Fast Pitches and Bad Music

For the love of beer
The perfect place and beverage to share some casual conversation.

When we were having a beer, you looked around the almost empty bar and asked me why I wasn’t sitting outside like everyone else. I told you that I had been working outside all day before coming to the bar and I wanted to sit where it was cool. Nodding in agreement, you added that the patio was packed with tables and that you prefer sitting at the bar.

It’s a fact, two guys will squeeze in next to each other at a crowded bar and strike up a conversation, but it feels awkward asking if you can join another guy at his table. Nobody wants to hear: “well, actually, I’m waiting for my wife.

I added that I also wanted to watch the NCAA women’s softball playoffs.

I know, did you see the girl from LSU? 68 miles per hour and she looked like she was going to tie herself in a knot during the wind-up.”

It’s scary. Not only is she throwing fast, but she’s on target.” If I tried to throw a ball like that, it would end up in the stands.”

I told you about the only time that I ever played any form of organized sports. In the summer of 1973, when Title IX was in its infancy, I pitched in a women’s softball league. I didn’t pitch like that women from LSU. No 68-mph-around-the-world-windup-underhand-lightening-strikes from me. But I did pitch. The league hired guys to pitch to both sides for $10 per game. I pitched and did the normal kind of fielding a pitcher does. You know, cover the bases if one of the basemen, sorry, basewomen was off chasing a ball and protecting myself snagging any line drives hit at my body parts.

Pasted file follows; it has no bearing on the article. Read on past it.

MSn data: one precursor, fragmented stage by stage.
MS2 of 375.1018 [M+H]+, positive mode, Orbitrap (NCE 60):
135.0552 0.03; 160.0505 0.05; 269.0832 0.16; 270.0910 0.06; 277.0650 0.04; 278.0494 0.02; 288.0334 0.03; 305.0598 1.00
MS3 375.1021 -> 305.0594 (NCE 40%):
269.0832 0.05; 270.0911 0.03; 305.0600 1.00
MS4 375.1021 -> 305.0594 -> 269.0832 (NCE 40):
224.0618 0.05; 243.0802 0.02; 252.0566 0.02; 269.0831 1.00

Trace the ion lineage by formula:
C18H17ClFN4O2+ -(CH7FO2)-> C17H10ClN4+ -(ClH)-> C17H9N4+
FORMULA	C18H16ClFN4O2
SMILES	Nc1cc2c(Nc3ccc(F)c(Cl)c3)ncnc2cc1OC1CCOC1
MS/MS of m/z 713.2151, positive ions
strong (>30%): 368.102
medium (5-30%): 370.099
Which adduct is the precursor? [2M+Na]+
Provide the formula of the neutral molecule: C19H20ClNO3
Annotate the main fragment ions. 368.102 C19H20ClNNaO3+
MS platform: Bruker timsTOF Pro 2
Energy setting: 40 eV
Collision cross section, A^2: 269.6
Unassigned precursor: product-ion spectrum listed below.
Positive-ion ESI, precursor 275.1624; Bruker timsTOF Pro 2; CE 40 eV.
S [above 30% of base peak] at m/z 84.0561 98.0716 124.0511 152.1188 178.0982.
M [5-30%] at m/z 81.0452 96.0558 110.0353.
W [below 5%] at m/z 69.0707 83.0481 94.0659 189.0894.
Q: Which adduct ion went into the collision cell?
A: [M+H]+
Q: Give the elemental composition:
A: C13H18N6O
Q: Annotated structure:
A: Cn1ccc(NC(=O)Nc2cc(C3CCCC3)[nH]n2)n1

They also hired guys to serve as umpires. I would have preferred being an umpire, but they had plenty of older men who wanted that gig. You had to be young and dumb to pitch to both sides for the full game.

What, no bullpen?

No bullpen. No closers. No one to get me out of a jam.”

Did the coaches come to the mound to yell at you?

They yelled from the dugout, but the catchers came out – a lot.”

Having noticed that a couple that we know had joined us at the bar, I carefully added that, at the time, it was kinda humiliating to have a “girl” come to the mound and snark:

You might want to visit the strike zone, I hear it’s nice this time of year!

You bought me a second beer. It was my turn, but you said it was because your glass of wine costs more than two of my beers. Apparently, you drink the good stuff. I tried to explain that we shouldn’t be doing math on this, that it’s more the act of buying a beer than the dollars and cents of it. You looked at me and said:

That kind of thinking could get you into trouble. Maybe next time I’ll order the MaCallan 18.”

As the bartender was drawing my Yuengling, we both noticed the that she was singing along with Free’sAll Right Now.” We looked at each other and then looked at her and we both said:

There’s no way you’re old enough to know that song. That was a hit when I was in high school.

She said that it’s on the playlist in the bar and she’s heard it so many times that she knows it now.

We agreed that it isn’t that hard to learn, I mean:

All right now, baby, it’s a-all right now.

All right now, baby, it’s a-all right now

Throw in a “baby-baby” here and there and you’re all set.

Gas Pump
That’s the speaker. If it was mounted any lower, I’d be tempted to rip the wires out.

Then you said:

Playlist. Everybody has a playlist these days. The Mobil station has a playlist

Sigh, gas station radio, The Amp Radio Network. They play that stuff so loud, you could hear it from the Shell station.”

You think they have awards?


You know music awards, maybe the ‘Ampys’ or something, for the best gas station music.”

Jeeze, entertainers make fun of people who get Golden Globes, I can’t imagine anyone would want an Ampy.”

Suddenly, “Almost Like Being in Love” started playing. The woman of the couple next to us asked:

“What the heck is that?